If you have childhood memories of travel, your mother probably figures prominently in the images you carry. Women take care of the details -- the packing, the food, first-aid -- and the needs of the children, physical and emotional.
Try to imagine a mother from Central America getting ready to set out with her daughter on the long journey to the border. Or the women waiting by the phone in Mexico for word that their husband and teenage son have made it across and are somewhere safe.
Death has come to thousands in the desert, and each death is more than a statistic. A small body, devoured by the sun on the desert floor, wears a new pair of jeans with a shiny belt buckle.
Women have always borne the greatest suffering in the movement of families, as forced travelers or in refugee camps, or in a new city, as a tired, frightened group of adults and children settle into a new life, economic survival, adapting to new customs and a new language.
When NAFTA rules let cheap North American corn flood markets in Mexico, subsistence farmers could not compete, were forced to sell their land to big growers of coffee or other export crops. Whole towns were abandoned, as men sought work in the cities or headed north on the word that jobs were plentiful in the United States. Families wait for word. Women wait for remittance checks, wait for years to see their husbands, who sometimes remarry in the north, never return.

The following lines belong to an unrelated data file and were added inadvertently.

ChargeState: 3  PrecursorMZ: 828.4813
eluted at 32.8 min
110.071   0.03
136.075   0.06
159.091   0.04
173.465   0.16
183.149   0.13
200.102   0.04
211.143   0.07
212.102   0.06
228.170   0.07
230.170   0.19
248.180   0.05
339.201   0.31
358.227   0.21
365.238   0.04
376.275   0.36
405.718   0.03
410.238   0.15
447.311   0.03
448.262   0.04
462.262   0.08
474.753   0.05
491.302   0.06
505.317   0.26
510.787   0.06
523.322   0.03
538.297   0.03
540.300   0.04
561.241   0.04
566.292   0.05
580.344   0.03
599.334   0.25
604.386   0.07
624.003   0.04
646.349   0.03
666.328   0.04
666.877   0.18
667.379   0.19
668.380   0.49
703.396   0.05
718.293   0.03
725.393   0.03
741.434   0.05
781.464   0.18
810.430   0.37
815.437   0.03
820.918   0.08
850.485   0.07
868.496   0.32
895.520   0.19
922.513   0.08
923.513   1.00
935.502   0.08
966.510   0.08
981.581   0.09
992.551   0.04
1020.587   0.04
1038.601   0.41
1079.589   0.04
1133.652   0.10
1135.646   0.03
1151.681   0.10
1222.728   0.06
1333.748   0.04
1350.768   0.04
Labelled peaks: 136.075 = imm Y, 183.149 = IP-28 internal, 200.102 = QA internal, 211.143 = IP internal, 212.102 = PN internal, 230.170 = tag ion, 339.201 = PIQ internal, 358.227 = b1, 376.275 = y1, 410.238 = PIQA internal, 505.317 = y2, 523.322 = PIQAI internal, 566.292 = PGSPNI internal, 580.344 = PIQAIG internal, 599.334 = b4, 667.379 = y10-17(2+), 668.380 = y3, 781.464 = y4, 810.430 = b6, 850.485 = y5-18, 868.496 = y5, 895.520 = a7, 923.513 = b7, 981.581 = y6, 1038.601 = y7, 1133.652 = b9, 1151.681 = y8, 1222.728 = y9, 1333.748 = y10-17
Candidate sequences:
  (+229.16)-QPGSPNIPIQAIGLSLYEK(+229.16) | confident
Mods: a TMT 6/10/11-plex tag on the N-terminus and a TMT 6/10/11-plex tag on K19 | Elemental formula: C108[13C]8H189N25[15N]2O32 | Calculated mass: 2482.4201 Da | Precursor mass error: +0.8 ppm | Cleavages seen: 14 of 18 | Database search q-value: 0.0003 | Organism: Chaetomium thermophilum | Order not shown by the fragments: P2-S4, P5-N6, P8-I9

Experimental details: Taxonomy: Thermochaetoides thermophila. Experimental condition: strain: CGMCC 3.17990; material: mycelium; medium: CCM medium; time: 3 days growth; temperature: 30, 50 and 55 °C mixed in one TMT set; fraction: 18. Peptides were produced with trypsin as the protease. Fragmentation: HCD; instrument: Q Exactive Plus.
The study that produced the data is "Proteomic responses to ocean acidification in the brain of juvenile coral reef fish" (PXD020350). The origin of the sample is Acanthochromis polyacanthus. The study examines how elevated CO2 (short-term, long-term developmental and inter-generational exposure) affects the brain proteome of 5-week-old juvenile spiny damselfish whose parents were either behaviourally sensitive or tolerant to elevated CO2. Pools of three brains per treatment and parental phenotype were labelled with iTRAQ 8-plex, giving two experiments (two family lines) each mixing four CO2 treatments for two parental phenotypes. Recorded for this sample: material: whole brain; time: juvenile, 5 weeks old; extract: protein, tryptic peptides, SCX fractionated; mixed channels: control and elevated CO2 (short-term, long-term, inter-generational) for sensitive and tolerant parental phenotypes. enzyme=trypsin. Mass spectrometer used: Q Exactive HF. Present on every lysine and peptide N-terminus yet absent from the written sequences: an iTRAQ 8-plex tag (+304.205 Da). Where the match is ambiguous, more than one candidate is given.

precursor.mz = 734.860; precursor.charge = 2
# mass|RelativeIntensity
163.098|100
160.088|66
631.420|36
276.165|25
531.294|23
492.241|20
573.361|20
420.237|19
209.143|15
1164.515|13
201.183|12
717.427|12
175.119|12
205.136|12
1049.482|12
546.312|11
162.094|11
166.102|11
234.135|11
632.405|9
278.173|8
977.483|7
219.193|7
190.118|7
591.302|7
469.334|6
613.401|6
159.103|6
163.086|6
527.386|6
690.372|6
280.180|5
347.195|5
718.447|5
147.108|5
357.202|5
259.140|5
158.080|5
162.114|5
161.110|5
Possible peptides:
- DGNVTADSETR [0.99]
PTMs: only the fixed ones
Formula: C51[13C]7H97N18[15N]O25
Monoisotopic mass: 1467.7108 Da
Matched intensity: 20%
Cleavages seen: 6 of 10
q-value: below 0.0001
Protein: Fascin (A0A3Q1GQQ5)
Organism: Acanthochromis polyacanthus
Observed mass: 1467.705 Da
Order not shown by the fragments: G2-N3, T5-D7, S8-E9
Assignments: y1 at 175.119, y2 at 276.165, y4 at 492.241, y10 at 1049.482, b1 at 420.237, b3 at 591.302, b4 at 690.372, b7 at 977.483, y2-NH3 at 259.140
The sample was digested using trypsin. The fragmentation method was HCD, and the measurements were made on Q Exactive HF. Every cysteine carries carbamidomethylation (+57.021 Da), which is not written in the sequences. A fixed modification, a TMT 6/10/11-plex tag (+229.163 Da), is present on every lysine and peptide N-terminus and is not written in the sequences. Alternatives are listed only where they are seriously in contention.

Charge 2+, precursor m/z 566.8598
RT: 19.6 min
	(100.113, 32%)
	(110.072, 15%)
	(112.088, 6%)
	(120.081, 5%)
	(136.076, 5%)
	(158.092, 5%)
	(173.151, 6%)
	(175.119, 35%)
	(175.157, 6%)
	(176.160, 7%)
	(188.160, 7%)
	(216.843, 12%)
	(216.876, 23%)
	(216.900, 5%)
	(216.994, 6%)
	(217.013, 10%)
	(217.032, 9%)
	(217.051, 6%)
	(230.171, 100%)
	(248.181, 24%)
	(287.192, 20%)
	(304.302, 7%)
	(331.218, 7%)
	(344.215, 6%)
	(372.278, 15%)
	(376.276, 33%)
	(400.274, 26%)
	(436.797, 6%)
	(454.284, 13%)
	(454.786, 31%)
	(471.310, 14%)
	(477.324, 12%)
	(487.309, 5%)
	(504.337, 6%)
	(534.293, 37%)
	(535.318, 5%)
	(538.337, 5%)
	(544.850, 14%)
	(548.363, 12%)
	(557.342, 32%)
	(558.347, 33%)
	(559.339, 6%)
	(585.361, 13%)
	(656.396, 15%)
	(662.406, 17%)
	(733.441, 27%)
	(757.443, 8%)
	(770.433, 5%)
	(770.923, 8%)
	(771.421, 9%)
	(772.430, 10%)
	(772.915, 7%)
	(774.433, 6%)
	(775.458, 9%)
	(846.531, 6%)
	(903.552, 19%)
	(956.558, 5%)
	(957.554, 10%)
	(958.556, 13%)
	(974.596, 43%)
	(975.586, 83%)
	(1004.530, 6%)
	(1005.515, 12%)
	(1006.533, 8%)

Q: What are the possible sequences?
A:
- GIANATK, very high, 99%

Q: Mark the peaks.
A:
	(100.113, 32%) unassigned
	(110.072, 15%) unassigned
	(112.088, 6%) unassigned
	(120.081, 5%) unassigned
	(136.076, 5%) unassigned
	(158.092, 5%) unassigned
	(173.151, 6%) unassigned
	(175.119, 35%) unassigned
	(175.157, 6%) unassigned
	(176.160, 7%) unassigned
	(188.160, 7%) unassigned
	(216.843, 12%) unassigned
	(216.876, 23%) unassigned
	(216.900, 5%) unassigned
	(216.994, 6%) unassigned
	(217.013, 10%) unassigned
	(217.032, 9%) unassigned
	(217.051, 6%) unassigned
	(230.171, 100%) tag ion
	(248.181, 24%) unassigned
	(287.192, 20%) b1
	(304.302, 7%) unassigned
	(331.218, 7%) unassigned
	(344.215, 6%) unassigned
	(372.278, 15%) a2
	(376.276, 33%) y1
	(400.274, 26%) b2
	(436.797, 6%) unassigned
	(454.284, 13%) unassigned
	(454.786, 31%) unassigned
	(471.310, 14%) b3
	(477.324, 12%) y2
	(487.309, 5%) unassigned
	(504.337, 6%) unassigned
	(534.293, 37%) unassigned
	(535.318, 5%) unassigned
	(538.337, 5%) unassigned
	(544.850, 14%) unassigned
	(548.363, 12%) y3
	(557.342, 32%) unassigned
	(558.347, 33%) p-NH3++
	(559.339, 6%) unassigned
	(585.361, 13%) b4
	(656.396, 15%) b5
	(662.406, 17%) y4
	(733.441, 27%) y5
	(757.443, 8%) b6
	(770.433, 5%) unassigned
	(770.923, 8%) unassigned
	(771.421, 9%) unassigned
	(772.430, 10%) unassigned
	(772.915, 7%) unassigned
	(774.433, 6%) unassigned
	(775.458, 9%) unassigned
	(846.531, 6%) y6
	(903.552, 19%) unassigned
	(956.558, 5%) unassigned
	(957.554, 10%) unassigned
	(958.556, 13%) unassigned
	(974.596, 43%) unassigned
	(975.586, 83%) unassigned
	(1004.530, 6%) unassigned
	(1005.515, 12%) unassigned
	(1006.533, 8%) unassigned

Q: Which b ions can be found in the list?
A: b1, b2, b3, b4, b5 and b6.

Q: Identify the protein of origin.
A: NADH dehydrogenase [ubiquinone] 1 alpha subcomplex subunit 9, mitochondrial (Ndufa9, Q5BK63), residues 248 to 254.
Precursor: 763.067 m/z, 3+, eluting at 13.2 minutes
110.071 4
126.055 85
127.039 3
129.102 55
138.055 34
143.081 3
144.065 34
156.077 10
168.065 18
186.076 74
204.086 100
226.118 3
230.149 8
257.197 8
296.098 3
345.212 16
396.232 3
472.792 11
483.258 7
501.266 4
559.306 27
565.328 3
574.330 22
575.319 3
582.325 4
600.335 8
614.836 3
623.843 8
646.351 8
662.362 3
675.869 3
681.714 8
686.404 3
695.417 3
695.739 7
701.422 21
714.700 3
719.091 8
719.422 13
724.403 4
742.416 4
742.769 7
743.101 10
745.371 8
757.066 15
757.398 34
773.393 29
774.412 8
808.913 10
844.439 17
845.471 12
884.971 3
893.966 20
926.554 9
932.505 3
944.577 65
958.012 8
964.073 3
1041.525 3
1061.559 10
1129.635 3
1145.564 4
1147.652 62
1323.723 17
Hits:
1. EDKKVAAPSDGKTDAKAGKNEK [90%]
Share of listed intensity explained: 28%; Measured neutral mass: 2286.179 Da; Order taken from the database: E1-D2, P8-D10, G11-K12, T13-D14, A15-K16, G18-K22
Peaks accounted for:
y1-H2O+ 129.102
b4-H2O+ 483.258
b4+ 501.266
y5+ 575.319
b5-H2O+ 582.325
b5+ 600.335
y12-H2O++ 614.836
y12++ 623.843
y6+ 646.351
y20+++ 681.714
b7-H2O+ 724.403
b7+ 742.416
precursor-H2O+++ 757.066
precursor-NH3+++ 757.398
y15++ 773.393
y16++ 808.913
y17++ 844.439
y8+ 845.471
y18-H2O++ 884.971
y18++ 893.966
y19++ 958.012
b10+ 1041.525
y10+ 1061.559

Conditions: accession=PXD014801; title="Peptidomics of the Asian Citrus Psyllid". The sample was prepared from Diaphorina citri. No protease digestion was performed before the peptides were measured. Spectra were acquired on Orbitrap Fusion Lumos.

That women attempt to migrate at all is a sign of desperation, and of enormous love that they are willing to risk everything, even separation from their children, to go on ahead to establish a safe haven where they can reunite the family, make a new start. On the journey they are harassed, raped, robbed by soldiers and swindled by coyotes -- professional smugglers who demand thousands of dollars to lead the perilous and uncertain journey to the promised land. If they survive and cross the border, women work as domestics, in nursing homes, hotels, meat processing plants and other jobs no American wants.
The picture albums of one generation show the sacrifices of the previous one, parents, aunts and uncles, in their best clothes for the camera, showing weary, determined faces, thinking about another work week ahead, the night shift, the late shift, the long bus ride. What was true 100 years ago is true today. Immigrants represent the bravest, most determined and hardest-working people a poor country gives up to reinvigorate its neighbors, and among the most tragic and heroic are the women.
Immigration reform is complicated and many competing interests must be satisfied to produce a policy that works. Border control, land rights, the rule of law, employer needs, worker rights form a foundation of justice on which to place human rights, compassion, family preservation as values no society can dispense with. The debate is not about affirming sentiment over logic, but about priorities, genuine dilemmas, conscience and morality.
The experience of women enlightens the process, reveals essential human needs that take precedence over rhetoric and rules. Jeanette Rodriguez, a professor at Seattle University and an internationally known expert on Latin American theology and religion, gender and cultural diversity, will be with us Jan. 12-14, 2011, in San Antonio at the Celebration Conference on Effective Liturgy, "A Light to the Nations: Comprehensive Immigration Reform and the Church's Global Commitment to the Poor." She will talk on "Latina Magnificat: Our Lady of Guadalupe and the Call to Justice. Please join us. The issues are critical and the timing could not be better.
|Join us at Celebration's Conference on Effective Liturgy: A Light to the Nations: Comprehensive Immigration Reform and the Church’s Global Commitment to the Poor.|